The PCP-withdrawal effect can be altered by changing schedules of reinforcement. In one study with monkeys, lever-press requirements or fixed ratios (FRs) for food were increased from 64 to 128 to 256 to 512 to 1024, and PCP-withdrawal effects were examined at each value. As the FR value increased, PCP withdrawal effects became more pronounced. At the two higher FRs, body weights declined and the severity of the withdrawal effect showed no further increases. To examine the effects of amount of food available, another experiment was conducted in which the FR was held constant at 1024 and the monkeys were either supplemented with 100 grams of hand-fed food or not. The amount of responding for earned food remained the same during supplemented and unsupplemented conditions, but when the effects of withdrawal were examined, a disruption in responding occurred only under the supplemented condition. When the monkeys had to earn their entire daily food ration, the withdrawal effect disappeared. These studies suggest that the severity of the PCP withdrawal effect is determined by the behavioral economics of food availability. The magnitude of PCP withdrawal increased as the price (FR of food) increased; but as the price became so high that body weight was lost, the PCP-withdrawal effect entirely disappeared. These data also suggest that PCP withdrawal is not necessarily an illness but a decreased level of motivation.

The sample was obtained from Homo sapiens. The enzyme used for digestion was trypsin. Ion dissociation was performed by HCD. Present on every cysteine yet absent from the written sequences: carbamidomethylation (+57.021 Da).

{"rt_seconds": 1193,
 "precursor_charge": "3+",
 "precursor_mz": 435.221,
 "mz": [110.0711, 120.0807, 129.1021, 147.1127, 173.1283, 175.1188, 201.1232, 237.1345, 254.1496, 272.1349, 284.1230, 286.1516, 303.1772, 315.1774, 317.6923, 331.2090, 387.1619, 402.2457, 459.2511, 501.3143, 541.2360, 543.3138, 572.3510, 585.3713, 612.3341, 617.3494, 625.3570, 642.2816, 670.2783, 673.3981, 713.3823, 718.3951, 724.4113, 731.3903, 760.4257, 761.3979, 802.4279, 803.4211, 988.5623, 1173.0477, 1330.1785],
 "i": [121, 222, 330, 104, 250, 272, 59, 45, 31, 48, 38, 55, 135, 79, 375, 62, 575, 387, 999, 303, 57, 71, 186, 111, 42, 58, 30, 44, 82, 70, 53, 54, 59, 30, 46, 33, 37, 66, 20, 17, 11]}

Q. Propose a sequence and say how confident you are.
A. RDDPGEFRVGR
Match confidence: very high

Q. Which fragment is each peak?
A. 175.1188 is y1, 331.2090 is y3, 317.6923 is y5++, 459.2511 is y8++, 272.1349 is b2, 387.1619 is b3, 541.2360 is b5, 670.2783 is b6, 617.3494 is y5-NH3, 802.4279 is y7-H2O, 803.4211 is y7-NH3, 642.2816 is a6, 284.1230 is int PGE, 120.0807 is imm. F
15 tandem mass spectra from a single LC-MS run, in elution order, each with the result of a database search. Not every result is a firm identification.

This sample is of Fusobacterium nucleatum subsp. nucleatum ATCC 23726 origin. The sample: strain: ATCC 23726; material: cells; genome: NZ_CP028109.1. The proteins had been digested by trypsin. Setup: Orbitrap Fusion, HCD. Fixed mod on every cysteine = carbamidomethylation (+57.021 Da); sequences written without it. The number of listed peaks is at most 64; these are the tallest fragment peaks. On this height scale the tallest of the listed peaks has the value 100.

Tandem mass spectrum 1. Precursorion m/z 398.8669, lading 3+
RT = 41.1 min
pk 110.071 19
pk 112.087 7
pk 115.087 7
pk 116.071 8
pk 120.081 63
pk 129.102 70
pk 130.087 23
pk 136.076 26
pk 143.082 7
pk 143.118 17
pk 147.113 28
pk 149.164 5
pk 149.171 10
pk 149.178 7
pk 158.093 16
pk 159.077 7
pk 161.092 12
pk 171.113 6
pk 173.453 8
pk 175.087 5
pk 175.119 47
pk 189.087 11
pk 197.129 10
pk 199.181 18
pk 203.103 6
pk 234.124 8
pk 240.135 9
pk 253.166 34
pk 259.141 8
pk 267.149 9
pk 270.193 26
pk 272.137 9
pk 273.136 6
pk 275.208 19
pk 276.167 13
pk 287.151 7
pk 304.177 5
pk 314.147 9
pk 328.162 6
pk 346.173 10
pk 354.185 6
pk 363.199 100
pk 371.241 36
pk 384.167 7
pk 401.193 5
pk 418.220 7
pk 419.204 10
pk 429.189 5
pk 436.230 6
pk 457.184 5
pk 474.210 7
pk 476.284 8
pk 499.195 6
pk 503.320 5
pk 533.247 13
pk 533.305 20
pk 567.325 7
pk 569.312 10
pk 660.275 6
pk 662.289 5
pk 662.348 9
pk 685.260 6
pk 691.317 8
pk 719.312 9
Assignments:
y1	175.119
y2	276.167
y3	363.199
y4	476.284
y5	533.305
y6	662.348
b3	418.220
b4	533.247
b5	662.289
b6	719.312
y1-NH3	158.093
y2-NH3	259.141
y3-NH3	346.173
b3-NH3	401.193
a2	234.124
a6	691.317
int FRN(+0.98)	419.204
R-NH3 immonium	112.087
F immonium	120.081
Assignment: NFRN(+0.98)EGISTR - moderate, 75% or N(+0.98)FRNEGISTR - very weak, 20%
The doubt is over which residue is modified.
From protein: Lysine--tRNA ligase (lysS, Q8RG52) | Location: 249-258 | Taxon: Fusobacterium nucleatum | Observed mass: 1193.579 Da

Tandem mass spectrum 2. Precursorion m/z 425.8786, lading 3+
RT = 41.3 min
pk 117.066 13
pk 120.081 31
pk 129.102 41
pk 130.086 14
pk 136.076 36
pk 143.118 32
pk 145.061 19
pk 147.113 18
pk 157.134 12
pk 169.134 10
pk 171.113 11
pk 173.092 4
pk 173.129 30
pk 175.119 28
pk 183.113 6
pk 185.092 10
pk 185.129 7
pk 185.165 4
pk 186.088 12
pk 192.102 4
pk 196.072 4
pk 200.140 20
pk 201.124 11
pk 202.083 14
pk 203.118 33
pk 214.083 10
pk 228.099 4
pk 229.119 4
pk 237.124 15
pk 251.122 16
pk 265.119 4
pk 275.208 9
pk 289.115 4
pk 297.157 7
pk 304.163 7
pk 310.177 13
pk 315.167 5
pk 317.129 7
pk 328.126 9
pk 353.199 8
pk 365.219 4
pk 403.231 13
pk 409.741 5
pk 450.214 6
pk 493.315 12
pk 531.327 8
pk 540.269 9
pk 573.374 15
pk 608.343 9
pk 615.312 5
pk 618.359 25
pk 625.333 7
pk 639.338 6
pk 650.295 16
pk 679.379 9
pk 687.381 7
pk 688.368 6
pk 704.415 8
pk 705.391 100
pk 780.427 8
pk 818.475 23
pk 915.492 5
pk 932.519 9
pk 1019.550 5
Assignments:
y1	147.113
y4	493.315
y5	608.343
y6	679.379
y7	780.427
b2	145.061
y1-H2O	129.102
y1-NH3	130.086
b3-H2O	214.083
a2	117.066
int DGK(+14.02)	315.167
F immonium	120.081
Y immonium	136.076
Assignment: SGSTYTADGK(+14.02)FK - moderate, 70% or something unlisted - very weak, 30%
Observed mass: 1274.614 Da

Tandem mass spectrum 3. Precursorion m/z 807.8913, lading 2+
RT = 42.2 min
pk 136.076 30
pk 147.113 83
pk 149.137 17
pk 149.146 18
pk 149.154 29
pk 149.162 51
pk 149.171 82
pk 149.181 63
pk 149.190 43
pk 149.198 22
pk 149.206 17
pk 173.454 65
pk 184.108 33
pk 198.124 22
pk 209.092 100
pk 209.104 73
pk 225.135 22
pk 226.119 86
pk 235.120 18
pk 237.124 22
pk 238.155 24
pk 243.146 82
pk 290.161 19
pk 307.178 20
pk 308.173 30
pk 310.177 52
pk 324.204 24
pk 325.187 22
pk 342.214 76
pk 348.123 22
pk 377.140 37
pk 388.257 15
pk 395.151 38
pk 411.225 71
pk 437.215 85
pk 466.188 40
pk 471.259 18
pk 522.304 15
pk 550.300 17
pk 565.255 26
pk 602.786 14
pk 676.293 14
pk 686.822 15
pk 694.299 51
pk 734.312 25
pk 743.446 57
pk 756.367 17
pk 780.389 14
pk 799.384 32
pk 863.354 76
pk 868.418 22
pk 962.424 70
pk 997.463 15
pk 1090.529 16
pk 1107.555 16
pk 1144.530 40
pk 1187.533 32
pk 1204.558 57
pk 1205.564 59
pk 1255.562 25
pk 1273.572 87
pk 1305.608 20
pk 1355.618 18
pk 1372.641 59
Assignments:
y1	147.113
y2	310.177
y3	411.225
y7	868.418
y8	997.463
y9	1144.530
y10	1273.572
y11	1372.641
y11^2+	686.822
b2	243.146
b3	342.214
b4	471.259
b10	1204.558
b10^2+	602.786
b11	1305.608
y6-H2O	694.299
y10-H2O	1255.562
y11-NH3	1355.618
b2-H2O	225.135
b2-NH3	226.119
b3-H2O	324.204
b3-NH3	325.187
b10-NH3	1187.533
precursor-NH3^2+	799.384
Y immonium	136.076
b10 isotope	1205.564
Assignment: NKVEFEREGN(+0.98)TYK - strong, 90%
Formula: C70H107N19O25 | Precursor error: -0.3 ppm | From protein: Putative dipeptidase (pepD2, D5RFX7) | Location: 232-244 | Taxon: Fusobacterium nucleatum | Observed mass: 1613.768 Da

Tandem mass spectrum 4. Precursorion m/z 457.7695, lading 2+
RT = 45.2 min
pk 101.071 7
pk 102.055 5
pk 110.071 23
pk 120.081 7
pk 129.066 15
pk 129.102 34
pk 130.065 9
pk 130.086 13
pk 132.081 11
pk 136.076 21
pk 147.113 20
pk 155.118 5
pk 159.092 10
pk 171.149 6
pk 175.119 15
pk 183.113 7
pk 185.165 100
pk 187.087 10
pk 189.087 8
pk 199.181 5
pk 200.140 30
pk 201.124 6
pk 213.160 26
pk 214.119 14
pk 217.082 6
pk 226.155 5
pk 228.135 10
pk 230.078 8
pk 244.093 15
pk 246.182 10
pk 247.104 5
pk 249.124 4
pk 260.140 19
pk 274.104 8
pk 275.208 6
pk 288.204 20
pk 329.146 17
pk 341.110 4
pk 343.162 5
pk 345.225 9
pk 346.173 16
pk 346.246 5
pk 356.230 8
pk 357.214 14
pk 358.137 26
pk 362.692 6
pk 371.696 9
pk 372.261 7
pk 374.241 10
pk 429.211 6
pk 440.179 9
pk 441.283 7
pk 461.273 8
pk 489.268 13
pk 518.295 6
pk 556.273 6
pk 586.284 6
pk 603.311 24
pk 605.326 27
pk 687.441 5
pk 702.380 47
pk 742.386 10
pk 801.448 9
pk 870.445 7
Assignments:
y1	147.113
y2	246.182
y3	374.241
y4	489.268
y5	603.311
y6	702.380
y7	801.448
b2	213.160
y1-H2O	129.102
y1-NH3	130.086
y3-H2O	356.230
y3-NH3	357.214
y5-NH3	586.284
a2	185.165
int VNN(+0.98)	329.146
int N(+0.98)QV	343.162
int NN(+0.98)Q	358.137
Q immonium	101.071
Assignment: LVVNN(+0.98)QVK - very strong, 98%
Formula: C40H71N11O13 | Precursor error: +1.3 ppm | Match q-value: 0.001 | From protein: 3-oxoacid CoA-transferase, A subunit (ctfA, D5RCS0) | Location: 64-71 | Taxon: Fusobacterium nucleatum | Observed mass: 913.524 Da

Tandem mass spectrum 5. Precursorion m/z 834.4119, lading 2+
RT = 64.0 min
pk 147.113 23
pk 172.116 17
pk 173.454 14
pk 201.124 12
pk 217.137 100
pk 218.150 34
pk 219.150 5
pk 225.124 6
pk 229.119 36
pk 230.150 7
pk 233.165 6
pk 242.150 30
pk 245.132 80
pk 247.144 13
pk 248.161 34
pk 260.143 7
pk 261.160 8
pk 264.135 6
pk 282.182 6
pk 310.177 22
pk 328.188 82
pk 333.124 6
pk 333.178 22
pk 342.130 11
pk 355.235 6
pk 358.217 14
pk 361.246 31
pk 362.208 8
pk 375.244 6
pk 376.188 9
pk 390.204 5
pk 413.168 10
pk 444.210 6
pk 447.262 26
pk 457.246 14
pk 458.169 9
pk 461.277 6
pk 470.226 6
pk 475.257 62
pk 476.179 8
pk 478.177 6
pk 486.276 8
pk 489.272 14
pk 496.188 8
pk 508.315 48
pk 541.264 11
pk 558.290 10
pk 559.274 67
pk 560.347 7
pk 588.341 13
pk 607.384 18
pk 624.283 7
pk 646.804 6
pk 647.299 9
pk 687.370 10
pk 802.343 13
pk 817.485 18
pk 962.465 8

The use of drugs to treat the PCP-withdrawal syndrome has produced mixed results. When monkeys had access to orally delivered (+ )SKF-10,047, the PCP-withdrawal-induced disruptions in food-maintained responding were reversed. This was not the case with (-)SKF-10,047 or the race-mate ( ± )SKF-10,047. Injections of dizocilpine before PCP withdrawal, or two days into PCP withdrawal, greatly reduced or reversed, respectively, the disruptions in food-reinforced responding. Dizocilpine also dose-dependently reduced PCP self-administration. In contrast, while BUPRENORPHINE, a partial AGONIST at the mu-opiate receptor, also dose-dependently reduced PCP self-administration, it had no effect on PCP-withdrawal-induced disruptions in food-maintained responding. When PCP was self-administered concurrently with ethyl alcohol (ethanol) and then PCP access was removed, PCP-withdrawal effects were as severe as when ethanol had not been available. Thus, ethanol did not alleviate the PCP withdrawal effect, although, as noted earlier, PCP and ethanol share discriminative stimulus effects (Grant et al., 1991). In other studies, PCP was self-administered concurrently with ethanol or caffeine. When PCP and the other drug were removed simultaneously, the withdrawal disruption was more severe than when PCP alone was withdrawn. (Further details of these withdrawal studies may be found in reviews by Carroll [1990] and by Carroll and Comer in the DHHS Fourth Triennial Report to Congress on Drug Abuse and Drug Abuse Research,, 1992.)